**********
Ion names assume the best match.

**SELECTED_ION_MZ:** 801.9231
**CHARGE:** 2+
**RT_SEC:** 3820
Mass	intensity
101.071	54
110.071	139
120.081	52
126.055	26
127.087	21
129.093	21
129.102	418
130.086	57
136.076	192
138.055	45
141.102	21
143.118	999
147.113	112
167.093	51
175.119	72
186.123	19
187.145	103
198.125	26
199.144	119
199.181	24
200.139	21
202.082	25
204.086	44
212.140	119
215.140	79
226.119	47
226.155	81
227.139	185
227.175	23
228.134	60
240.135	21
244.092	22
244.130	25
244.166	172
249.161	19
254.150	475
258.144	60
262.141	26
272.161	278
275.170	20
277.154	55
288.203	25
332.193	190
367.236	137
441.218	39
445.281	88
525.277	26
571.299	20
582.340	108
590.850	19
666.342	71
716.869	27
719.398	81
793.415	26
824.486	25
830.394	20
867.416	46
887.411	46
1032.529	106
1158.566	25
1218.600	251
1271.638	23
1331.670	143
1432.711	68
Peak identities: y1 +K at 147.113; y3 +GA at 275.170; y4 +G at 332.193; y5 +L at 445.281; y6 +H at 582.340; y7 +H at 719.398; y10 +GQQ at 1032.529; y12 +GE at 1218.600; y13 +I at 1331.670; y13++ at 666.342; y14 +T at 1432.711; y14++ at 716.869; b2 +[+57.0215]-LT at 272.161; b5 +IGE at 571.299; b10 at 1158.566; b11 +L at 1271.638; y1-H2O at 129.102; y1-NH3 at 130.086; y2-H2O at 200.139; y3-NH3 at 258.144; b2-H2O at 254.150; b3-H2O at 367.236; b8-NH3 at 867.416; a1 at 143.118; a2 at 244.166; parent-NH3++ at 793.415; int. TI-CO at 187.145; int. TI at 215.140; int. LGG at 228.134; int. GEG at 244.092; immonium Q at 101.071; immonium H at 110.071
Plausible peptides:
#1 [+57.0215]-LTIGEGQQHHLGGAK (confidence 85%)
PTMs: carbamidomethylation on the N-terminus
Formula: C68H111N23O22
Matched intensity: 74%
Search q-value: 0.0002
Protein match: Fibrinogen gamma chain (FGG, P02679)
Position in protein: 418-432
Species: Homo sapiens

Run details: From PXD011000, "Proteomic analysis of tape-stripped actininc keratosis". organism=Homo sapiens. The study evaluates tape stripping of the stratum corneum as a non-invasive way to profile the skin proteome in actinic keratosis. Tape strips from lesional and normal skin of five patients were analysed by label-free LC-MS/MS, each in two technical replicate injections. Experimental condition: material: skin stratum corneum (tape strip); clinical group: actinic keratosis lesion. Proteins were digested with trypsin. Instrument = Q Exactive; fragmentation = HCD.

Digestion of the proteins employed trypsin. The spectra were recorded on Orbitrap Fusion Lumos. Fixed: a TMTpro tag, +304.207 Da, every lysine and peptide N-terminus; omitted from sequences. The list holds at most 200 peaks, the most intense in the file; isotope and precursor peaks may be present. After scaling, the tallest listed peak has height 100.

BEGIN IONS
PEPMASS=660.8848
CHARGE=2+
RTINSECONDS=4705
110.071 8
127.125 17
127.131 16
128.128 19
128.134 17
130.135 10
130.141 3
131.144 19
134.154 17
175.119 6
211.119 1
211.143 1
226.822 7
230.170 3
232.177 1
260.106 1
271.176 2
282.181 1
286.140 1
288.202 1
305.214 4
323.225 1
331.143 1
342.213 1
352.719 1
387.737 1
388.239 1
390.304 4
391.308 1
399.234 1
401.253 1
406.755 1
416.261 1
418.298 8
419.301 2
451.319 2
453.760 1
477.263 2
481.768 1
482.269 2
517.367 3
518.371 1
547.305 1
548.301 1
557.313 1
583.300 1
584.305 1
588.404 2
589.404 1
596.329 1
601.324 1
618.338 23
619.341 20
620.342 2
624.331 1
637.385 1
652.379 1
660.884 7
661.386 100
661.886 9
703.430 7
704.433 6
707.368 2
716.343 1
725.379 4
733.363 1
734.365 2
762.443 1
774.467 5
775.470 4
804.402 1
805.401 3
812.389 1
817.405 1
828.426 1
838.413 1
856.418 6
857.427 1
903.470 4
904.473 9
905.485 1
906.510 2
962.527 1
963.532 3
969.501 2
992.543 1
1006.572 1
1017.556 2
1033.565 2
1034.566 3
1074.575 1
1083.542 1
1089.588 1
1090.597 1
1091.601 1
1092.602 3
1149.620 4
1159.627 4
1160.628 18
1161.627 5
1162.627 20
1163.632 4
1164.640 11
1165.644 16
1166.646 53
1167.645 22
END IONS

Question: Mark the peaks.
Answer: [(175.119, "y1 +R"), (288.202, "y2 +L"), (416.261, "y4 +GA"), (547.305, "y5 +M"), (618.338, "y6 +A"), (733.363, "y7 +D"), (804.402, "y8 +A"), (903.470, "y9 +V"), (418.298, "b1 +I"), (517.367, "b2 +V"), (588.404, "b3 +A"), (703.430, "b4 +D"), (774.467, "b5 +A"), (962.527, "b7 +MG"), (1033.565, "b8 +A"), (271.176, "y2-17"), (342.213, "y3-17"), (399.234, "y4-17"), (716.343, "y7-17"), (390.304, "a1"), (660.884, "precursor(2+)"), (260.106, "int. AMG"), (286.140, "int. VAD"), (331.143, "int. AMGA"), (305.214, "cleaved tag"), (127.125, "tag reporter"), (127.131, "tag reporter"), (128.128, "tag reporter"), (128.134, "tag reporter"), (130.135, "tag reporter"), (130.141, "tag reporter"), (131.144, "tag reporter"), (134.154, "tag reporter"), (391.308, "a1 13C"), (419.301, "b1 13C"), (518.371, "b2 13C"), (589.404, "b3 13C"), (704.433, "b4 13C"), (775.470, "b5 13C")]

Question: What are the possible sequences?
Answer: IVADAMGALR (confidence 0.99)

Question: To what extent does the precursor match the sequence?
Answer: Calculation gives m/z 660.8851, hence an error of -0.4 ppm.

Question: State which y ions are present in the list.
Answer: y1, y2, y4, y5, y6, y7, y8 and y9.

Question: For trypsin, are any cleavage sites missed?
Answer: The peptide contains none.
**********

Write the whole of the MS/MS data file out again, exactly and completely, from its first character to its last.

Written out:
Ion names assume the best match.

**SELECTED_ION_MZ:** 801.9231
**CHARGE:** 2+
**RT_SEC:** 3820
Mass	intensity
101.071	54
110.071	139
120.081	52
126.055	26
127.087	21
129.093	21
129.102	418
130.086	57
136.076	192
138.055	45
141.102	21
143.118	999
147.113	112
167.093	51
175.119	72
186.123	19
187.145	103
198.125	26
199.144	119
199.181	24
200.139	21
202.082	25
204.086	44
212.140	119
215.140	79
226.119	47
226.155	81
227.139	185
227.175	23
228.134	60
240.135	21
244.092	22
244.130	25
244.166	172
249.161	19
254.150	475
258.144	60
262.141	26
272.161	278
275.170	20
277.154	55
288.203	25
332.193	190
367.236	137
441.218	39
445.281	88
525.277	26
571.299	20
582.340	108
590.850	19
666.342	71
716.869	27
719.398	81
793.415	26
824.486	25
830.394	20
867.416	46
887.411	46
1032.529	106
1158.566	25
1218.600	251
1271.638	23
1331.670	143
1432.711	68
Peak identities: y1 +K at 147.113; y3 +GA at 275.170; y4 +G at 332.193; y5 +L at 445.281; y6 +H at 582.340; y7 +H at 719.398; y10 +GQQ at 1032.529; y12 +GE at 1218.600; y13 +I at 1331.670; y13++ at 666.342; y14 +T at 1432.711; y14++ at 716.869; b2 +[+57.0215]-LT at 272.161; b5 +IGE at 571.299; b10 at 1158.566; b11 +L at 1271.638; y1-H2O at 129.102; y1-NH3 at 130.086; y2-H2O at 200.139; y3-NH3 at 258.144; b2-H2O at 254.150; b3-H2O at 367.236; b8-NH3 at 867.416; a1 at 143.118; a2 at 244.166; parent-NH3++ at 793.415; int. TI-CO at 187.145; int. TI at 215.140; int. LGG at 228.134; int. GEG at 244.092; immonium Q at 101.071; immonium H at 110.071
Plausible peptides:
#1 [+57.0215]-LTIGEGQQHHLGGAK (confidence 85%)
PTMs: carbamidomethylation on the N-terminus
Formula: C68H111N23O22
Matched intensity: 74%
Search q-value: 0.0002
Protein match: Fibrinogen gamma chain (FGG, P02679)
Position in protein: 418-432
Species: Homo sapiens

Run details: From PXD011000, "Proteomic analysis of tape-stripped actininc keratosis". organism=Homo sapiens. The study evaluates tape stripping of the stratum corneum as a non-invasive way to profile the skin proteome in actinic keratosis. Tape strips from lesional and normal skin of five patients were analysed by label-free LC-MS/MS, each in two technical replicate injections. Experimental condition: material: skin stratum corneum (tape strip); clinical group: actinic keratosis lesion. Proteins were digested with trypsin. Instrument = Q Exactive; fragmentation = HCD.

Digestion of the proteins employed trypsin. The spectra were recorded on Orbitrap Fusion Lumos. Fixed: a TMTpro tag, +304.207 Da, every lysine and peptide N-terminus; omitted from sequences. The list holds at most 200 peaks, the most intense in the file; isotope and precursor peaks may be present. After scaling, the tallest listed peak has height 100.

BEGIN IONS
PEPMASS=660.8848
CHARGE=2+
RTINSECONDS=4705
110.071 8
127.125 17
127.131 16
128.128 19
128.134 17
130.135 10
130.141 3
131.144 19
134.154 17
175.119 6
211.119 1
211.143 1
226.822 7
230.170 3
232.177 1
260.106 1
271.176 2
282.181 1
286.140 1
288.202 1
305.214 4
323.225 1
331.143 1
342.213 1
352.719 1
387.737 1
388.239 1
390.304 4
391.308 1
399.234 1
401.253 1
406.755 1
416.261 1
418.298 8
419.301 2
451.319 2
453.760 1
477.263 2
481.768 1
482.269 2
517.367 3
518.371 1
547.305 1
548.301 1
557.313 1
583.300 1
584.305 1
588.404 2
589.404 1
596.329 1
601.324 1
618.338 23
619.341 20
620.342 2
624.331 1
637.385 1
652.379 1
660.884 7
661.386 100
661.886 9
703.430 7
704.433 6
707.368 2
716.343 1
725.379 4
733.363 1
734.365 2
762.443 1
774.467 5
775.470 4
804.402 1
805.401 3
812.389 1
817.405 1
828.426 1
838.413 1
856.418 6
857.427 1
903.470 4
904.473 9
905.485 1
906.510 2
962.527 1
963.532 3
969.501 2
992.543 1
1006.572 1
1017.556 2
1033.565 2
1034.566 3
1074.575 1
1083.542 1
1089.588 1
1090.597 1
1091.601 1
1092.602 3
1149.620 4
1159.627 4
1160.628 18
1161.627 5
1162.627 20
1163.632 4
1164.640 11
1165.644 16
1166.646 53
1167.645 22
END IONS

Question: Mark the peaks.
Answer: [(175.119, "y1 +R"), (288.202, "y2 +L"), (416.261, "y4 +GA"), (547.305, "y5 +M"), (618.338, "y6 +A"), (733.363, "y7 +D"), (804.402, "y8 +A"), (903.470, "y9 +V"), (418.298, "b1 +I"), (517.367, "b2 +V"), (588.404, "b3 +A"), (703.430, "b4 +D"), (774.467, "b5 +A"), (962.527, "b7 +MG"), (1033.565, "b8 +A"), (271.176, "y2-17"), (342.213, "y3-17"), (399.234, "y4-17"), (716.343, "y7-17"), (390.304, "a1"), (660.884, "precursor(2+)"), (260.106, "int. AMG"), (286.140, "int. VAD"), (331.143, "int. AMGA"), (305.214, "cleaved tag"), (127.125, "tag reporter"), (127.131, "tag reporter"), (128.128, "tag reporter"), (128.134, "tag reporter"), (130.135, "tag reporter"), (130.141, "tag reporter"), (131.144, "tag reporter"), (134.154, "tag reporter"), (391.308, "a1 13C"), (419.301, "b1 13C"), (518.371, "b2 13C"), (589.404, "b3 13C"), (704.433, "b4 13C"), (775.470, "b5 13C")]

Question: What are the possible sequences?
Answer: IVADAMGALR (confidence 0.99)

Question: To what extent does the precursor match the sequence?
Answer: Calculation gives m/z 660.8851, hence an error of -0.4 ppm.

Question: State which y ions are present in the list.
Answer: y1, y2, y4, y5, y6, y7, y8 and y9.

Question: For trypsin, are any cleavage sites missed?
Answer: The peptide contains none.